11. An air conditioner as claimed in claim 10 wherein said air diversion means is adjustable for changing the extending distance thereof into the air movement path defined by said air outlet duct.
12. An air conditioner as claimed in claim 9 wherein said means for supplying air to be cooled includes an ambient air inlet and an auxiliary air inlet.
13. An air conditioner as claimed in claim 12 wherein said feedback means comprises:
(a) a first elbow duct one end of which is connected to the second auxiliary outlet opening of said air outlet duct and having an opposite end;
(b) a second elbow duct one end of which is connected to the auxiliary air inlet of said means for supplying air to be cooled and having an opposite end;
(c) a duct connected to extend between the opposite end of said first elbow duct and the opposite end of said second elbow duct; and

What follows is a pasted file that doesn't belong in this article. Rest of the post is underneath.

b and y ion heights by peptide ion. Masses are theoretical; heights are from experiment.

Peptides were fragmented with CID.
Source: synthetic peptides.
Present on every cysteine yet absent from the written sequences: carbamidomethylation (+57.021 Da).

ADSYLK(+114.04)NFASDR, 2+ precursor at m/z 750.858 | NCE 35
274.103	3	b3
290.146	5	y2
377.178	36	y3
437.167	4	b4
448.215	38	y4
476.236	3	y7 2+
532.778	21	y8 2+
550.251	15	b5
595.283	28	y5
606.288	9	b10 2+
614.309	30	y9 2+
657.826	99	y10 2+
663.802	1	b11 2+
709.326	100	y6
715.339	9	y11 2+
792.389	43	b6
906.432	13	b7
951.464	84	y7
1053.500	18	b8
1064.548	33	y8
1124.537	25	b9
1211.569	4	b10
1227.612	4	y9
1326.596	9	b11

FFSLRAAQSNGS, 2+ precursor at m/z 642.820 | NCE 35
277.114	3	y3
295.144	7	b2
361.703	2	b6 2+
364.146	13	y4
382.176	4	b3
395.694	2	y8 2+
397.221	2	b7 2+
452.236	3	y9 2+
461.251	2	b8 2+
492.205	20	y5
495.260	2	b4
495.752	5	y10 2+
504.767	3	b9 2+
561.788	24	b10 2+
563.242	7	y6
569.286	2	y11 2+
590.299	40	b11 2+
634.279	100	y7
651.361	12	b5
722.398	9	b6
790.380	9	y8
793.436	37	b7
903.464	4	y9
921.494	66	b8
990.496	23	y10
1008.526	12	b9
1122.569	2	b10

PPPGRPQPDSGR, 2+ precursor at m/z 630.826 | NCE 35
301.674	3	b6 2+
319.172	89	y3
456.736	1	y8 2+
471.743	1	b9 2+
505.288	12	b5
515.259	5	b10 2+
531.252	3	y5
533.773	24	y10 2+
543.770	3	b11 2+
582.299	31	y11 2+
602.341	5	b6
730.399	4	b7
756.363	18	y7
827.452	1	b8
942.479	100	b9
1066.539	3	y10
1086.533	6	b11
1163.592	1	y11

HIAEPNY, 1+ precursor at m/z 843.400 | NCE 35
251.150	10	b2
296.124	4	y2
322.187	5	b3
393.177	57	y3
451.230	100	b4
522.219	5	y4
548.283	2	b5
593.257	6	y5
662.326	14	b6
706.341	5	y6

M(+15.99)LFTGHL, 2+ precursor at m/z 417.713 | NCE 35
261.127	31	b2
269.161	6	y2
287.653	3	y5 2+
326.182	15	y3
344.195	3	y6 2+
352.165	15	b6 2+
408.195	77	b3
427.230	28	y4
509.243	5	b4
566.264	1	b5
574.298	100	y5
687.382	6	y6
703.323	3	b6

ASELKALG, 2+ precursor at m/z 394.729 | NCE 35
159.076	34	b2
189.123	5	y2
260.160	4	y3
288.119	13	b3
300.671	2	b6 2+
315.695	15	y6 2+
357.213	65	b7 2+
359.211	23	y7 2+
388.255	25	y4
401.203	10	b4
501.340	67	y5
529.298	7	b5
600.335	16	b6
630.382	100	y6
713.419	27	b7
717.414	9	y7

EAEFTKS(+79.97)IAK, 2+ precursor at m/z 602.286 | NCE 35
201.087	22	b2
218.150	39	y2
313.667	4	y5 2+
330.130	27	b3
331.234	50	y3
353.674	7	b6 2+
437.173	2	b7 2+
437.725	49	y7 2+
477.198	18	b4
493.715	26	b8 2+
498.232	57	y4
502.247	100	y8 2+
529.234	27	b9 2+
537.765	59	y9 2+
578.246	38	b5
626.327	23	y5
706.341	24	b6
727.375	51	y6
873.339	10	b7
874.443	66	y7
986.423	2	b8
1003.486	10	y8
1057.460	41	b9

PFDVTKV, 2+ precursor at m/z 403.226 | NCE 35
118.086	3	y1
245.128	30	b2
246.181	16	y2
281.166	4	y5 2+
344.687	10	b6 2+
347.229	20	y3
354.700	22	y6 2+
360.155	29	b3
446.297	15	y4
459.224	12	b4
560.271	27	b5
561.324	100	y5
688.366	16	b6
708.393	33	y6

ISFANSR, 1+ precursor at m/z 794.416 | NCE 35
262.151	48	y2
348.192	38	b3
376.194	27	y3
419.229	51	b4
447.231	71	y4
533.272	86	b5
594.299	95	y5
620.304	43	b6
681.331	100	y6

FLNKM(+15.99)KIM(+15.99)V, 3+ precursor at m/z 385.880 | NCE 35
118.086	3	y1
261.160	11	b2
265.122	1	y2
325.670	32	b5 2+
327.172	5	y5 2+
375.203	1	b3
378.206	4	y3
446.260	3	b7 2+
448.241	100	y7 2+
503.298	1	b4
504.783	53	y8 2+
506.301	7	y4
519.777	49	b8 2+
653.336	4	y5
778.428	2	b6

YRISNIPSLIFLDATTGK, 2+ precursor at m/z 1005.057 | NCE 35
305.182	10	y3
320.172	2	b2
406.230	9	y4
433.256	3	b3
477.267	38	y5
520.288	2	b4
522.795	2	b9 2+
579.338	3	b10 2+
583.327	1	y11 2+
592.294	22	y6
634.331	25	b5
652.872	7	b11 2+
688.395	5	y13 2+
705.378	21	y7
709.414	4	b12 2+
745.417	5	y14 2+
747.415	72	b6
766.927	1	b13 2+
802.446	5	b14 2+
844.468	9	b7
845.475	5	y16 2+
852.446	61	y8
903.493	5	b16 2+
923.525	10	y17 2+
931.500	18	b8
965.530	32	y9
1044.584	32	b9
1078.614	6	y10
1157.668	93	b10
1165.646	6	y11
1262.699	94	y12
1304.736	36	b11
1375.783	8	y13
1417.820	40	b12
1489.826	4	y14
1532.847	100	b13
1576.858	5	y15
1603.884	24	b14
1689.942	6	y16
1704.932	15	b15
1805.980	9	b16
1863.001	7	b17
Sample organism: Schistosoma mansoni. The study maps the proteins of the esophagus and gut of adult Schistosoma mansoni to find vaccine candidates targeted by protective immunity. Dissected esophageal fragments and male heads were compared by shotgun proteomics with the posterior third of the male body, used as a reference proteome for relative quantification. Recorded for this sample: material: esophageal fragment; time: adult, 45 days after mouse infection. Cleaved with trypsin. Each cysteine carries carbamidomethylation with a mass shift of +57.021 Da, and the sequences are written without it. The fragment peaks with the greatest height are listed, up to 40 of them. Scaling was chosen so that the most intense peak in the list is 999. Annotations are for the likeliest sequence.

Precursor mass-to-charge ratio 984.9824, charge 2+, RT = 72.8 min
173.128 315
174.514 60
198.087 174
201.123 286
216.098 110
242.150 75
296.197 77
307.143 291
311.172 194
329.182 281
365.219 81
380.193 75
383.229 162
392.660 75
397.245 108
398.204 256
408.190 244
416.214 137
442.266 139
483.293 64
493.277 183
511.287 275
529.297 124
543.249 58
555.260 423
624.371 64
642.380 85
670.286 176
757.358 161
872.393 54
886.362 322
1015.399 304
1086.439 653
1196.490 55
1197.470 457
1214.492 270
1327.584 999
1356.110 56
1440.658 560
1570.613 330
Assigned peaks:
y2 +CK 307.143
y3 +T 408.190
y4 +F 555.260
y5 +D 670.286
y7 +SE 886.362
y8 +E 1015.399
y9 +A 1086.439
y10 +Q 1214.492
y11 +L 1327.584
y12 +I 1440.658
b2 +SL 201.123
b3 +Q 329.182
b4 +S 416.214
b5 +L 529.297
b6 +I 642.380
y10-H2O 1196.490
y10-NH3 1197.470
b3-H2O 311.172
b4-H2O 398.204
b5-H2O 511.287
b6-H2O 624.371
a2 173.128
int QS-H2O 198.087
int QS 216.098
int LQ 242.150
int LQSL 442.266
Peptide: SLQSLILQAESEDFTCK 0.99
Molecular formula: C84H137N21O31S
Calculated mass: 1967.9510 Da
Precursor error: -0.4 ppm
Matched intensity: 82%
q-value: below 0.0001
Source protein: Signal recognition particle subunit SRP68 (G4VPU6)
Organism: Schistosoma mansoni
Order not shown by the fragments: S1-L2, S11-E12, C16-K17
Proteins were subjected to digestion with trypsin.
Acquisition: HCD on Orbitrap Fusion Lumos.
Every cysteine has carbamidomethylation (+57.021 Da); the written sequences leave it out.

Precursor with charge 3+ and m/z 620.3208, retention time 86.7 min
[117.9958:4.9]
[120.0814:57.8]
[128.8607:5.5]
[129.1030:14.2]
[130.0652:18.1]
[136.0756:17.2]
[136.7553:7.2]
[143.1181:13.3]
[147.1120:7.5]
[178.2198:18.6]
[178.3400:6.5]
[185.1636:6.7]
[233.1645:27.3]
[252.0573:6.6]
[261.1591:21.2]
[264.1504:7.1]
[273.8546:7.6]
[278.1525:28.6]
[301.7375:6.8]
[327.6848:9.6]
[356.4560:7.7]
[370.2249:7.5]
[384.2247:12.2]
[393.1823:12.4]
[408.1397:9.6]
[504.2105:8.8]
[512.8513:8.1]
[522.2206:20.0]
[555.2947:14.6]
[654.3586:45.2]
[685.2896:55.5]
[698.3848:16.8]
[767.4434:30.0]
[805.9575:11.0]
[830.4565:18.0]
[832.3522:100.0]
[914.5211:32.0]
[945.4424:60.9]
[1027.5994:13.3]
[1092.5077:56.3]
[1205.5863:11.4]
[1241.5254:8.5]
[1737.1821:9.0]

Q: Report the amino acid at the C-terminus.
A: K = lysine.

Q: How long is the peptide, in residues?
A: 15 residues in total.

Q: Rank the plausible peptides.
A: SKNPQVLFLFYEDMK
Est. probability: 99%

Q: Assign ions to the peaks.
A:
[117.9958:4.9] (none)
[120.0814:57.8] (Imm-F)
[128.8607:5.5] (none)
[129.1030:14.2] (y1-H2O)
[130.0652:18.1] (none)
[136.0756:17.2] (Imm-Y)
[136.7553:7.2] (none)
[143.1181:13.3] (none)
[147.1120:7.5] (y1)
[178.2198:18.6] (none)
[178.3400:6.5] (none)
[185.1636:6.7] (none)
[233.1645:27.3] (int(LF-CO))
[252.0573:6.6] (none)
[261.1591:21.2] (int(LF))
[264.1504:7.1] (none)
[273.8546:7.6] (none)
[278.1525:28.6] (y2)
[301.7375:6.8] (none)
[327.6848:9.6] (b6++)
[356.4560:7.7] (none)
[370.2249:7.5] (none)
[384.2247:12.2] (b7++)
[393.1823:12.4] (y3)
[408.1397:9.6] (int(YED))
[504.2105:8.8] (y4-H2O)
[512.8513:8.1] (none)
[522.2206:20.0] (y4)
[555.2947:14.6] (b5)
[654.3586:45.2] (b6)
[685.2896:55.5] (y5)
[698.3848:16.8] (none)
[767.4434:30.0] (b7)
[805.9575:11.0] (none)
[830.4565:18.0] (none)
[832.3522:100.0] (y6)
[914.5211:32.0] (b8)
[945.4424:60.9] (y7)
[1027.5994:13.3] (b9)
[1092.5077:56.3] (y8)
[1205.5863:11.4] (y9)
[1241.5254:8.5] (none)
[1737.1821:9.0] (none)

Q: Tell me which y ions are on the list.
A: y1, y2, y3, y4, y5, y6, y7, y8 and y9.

(d) damper means in said duct of said feedback means for adjustably controlling the flow of air movable therethrough.
14. A air conditioner as claimed in claim 8 and further comprising:
(a) said heat exchanger being disposed so that the air movement path defined thereby is in a substantially horizontal attitude;
(b) said heat exchanger having a plurality of the chiller tubes mounted to extend transversely of the air movement path in spaced relationship with respect to each other, each of said plurality of chiller tubes having an upwardly opening end and a downwardly opening end which open oppositely and exteriorly of said heat exchanger into the input portion and the output portion of the evaporation chamber of said cabinet; and
(c) said heat exchanger being mounted in said cabinet to locate the input portion of the evaporation chamber thereof below said heat exchanger and to locate the output portion of the evaporation chamber thereof above said heat exchanger.
15. An air conditioner as claimed in claim 14 wherein said means for recirculatingly spraying water comprises: